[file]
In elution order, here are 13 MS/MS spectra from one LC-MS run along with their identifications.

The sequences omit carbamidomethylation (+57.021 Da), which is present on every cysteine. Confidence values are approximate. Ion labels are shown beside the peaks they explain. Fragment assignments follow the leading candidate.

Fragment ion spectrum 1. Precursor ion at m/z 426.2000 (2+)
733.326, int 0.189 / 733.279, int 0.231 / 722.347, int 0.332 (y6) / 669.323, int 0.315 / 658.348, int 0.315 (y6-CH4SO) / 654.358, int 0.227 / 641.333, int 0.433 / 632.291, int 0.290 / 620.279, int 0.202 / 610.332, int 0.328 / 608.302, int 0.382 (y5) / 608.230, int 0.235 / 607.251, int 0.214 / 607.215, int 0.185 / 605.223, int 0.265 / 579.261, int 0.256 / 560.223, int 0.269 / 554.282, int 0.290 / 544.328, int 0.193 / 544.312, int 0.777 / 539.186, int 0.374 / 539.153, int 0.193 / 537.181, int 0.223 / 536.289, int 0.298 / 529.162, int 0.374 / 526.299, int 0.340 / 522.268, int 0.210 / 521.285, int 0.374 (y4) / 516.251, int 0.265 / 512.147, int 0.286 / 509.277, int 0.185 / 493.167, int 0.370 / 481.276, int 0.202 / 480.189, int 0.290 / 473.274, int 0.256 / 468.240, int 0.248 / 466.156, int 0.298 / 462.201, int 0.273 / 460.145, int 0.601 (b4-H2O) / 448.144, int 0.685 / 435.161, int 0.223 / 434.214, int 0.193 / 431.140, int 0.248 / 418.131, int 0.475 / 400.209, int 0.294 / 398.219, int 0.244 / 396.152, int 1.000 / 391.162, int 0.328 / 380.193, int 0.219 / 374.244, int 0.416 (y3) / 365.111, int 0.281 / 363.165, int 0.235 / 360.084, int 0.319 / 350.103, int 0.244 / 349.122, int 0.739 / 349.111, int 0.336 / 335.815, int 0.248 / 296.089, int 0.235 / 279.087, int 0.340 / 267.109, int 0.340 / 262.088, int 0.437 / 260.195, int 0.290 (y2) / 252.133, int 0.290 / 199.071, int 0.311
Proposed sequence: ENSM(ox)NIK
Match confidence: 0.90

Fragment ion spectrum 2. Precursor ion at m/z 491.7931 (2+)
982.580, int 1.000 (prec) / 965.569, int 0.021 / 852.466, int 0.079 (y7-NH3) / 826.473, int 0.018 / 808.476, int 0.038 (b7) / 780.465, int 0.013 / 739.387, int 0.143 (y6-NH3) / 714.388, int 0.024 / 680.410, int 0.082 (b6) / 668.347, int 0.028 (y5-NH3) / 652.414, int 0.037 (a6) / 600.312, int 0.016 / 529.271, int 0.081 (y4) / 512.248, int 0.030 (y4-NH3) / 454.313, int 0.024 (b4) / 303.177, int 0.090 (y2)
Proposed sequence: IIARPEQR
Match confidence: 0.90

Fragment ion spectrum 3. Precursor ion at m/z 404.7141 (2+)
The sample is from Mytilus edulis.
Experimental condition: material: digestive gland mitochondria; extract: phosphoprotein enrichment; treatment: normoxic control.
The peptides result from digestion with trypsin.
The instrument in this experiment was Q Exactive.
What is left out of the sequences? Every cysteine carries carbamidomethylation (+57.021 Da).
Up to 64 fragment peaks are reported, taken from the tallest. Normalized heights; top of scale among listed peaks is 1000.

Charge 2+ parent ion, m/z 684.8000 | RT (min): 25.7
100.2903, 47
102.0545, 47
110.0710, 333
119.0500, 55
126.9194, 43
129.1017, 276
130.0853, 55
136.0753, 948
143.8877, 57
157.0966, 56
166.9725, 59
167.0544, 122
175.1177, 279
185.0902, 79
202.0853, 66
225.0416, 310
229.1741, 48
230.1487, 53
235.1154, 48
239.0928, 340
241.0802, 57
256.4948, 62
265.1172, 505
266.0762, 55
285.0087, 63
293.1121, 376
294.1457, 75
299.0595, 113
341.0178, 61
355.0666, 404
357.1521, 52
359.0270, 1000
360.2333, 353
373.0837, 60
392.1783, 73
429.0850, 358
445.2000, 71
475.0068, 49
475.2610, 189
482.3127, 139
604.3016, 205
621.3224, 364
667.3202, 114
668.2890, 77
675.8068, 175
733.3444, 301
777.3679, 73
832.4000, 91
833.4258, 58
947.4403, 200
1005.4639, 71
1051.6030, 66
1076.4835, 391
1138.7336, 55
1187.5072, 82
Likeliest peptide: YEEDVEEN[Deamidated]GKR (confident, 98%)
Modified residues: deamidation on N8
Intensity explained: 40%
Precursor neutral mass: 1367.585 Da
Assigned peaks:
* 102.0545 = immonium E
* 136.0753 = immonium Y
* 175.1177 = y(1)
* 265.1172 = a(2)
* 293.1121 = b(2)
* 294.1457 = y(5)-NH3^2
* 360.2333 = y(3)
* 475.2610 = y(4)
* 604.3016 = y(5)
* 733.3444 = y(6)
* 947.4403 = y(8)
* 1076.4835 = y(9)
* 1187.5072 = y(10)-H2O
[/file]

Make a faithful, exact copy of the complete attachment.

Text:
In elution order, here are 13 MS/MS spectra from one LC-MS run along with their identifications.

The sequences omit carbamidomethylation (+57.021 Da), which is present on every cysteine. Confidence values are approximate. Ion labels are shown beside the peaks they explain. Fragment assignments follow the leading candidate.

Fragment ion spectrum 1. Precursor ion at m/z 426.2000 (2+)
733.326, int 0.189 / 733.279, int 0.231 / 722.347, int 0.332 (y6) / 669.323, int 0.315 / 658.348, int 0.315 (y6-CH4SO) / 654.358, int 0.227 / 641.333, int 0.433 / 632.291, int 0.290 / 620.279, int 0.202 / 610.332, int 0.328 / 608.302, int 0.382 (y5) / 608.230, int 0.235 / 607.251, int 0.214 / 607.215, int 0.185 / 605.223, int 0.265 / 579.261, int 0.256 / 560.223, int 0.269 / 554.282, int 0.290 / 544.328, int 0.193 / 544.312, int 0.777 / 539.186, int 0.374 / 539.153, int 0.193 / 537.181, int 0.223 / 536.289, int 0.298 / 529.162, int 0.374 / 526.299, int 0.340 / 522.268, int 0.210 / 521.285, int 0.374 (y4) / 516.251, int 0.265 / 512.147, int 0.286 / 509.277, int 0.185 / 493.167, int 0.370 / 481.276, int 0.202 / 480.189, int 0.290 / 473.274, int 0.256 / 468.240, int 0.248 / 466.156, int 0.298 / 462.201, int 0.273 / 460.145, int 0.601 (b4-H2O) / 448.144, int 0.685 / 435.161, int 0.223 / 434.214, int 0.193 / 431.140, int 0.248 / 418.131, int 0.475 / 400.209, int 0.294 / 398.219, int 0.244 / 396.152, int 1.000 / 391.162, int 0.328 / 380.193, int 0.219 / 374.244, int 0.416 (y3) / 365.111, int 0.281 / 363.165, int 0.235 / 360.084, int 0.319 / 350.103, int 0.244 / 349.122, int 0.739 / 349.111, int 0.336 / 335.815, int 0.248 / 296.089, int 0.235 / 279.087, int 0.340 / 267.109, int 0.340 / 262.088, int 0.437 / 260.195, int 0.290 (y2) / 252.133, int 0.290 / 199.071, int 0.311
Proposed sequence: ENSM(ox)NIK
Match confidence: 0.90

Fragment ion spectrum 2. Precursor ion at m/z 491.7931 (2+)
982.580, int 1.000 (prec) / 965.569, int 0.021 / 852.466, int 0.079 (y7-NH3) / 826.473, int 0.018 / 808.476, int 0.038 (b7) / 780.465, int 0.013 / 739.387, int 0.143 (y6-NH3) / 714.388, int 0.024 / 680.410, int 0.082 (b6) / 668.347, int 0.028 (y5-NH3) / 652.414, int 0.037 (a6) / 600.312, int 0.016 / 529.271, int 0.081 (y4) / 512.248, int 0.030 (y4-NH3) / 454.313, int 0.024 (b4) / 303.177, int 0.090 (y2)
Proposed sequence: IIARPEQR
Match confidence: 0.90

Fragment ion spectrum 3. Precursor ion at m/z 404.7141 (2+)
The sample is from Mytilus edulis.
Experimental condition: material: digestive gland mitochondria; extract: phosphoprotein enrichment; treatment: normoxic control.
The peptides result from digestion with trypsin.
The instrument in this experiment was Q Exactive.
What is left out of the sequences? Every cysteine carries carbamidomethylation (+57.021 Da).
Up to 64 fragment peaks are reported, taken from the tallest. Normalized heights; top of scale among listed peaks is 1000.

Charge 2+ parent ion, m/z 684.8000 | RT (min): 25.7
100.2903, 47
102.0545, 47
110.0710, 333
119.0500, 55
126.9194, 43
129.1017, 276
130.0853, 55
136.0753, 948
143.8877, 57
157.0966, 56
166.9725, 59
167.0544, 122
175.1177, 279
185.0902, 79
202.0853, 66
225.0416, 310
229.1741, 48
230.1487, 53
235.1154, 48
239.0928, 340
241.0802, 57
256.4948, 62
265.1172, 505
266.0762, 55
285.0087, 63
293.1121, 376
294.1457, 75
299.0595, 113
341.0178, 61
355.0666, 404
357.1521, 52
359.0270, 1000
360.2333, 353
373.0837, 60
392.1783, 73
429.0850, 358
445.2000, 71
475.0068, 49
475.2610, 189
482.3127, 139
604.3016, 205
621.3224, 364
667.3202, 114
668.2890, 77
675.8068, 175
733.3444, 301
777.3679, 73
832.4000, 91
833.4258, 58
947.4403, 200
1005.4639, 71
1051.6030, 66
1076.4835, 391
1138.7336, 55
1187.5072, 82
Likeliest peptide: YEEDVEEN[Deamidated]GKR (confident, 98%)
Modified residues: deamidation on N8
Intensity explained: 40%
Precursor neutral mass: 1367.585 Da
Assigned peaks:
* 102.0545 = immonium E
* 136.0753 = immonium Y
* 175.1177 = y(1)
* 265.1172 = a(2)
* 293.1121 = b(2)
* 294.1457 = y(5)-NH3^2
* 360.2333 = y(3)
* 475.2610 = y(4)
* 604.3016 = y(5)
* 733.3444 = y(6)
* 947.4403 = y(8)
* 1076.4835 = y(9)
* 1187.5072 = y(10)-H2O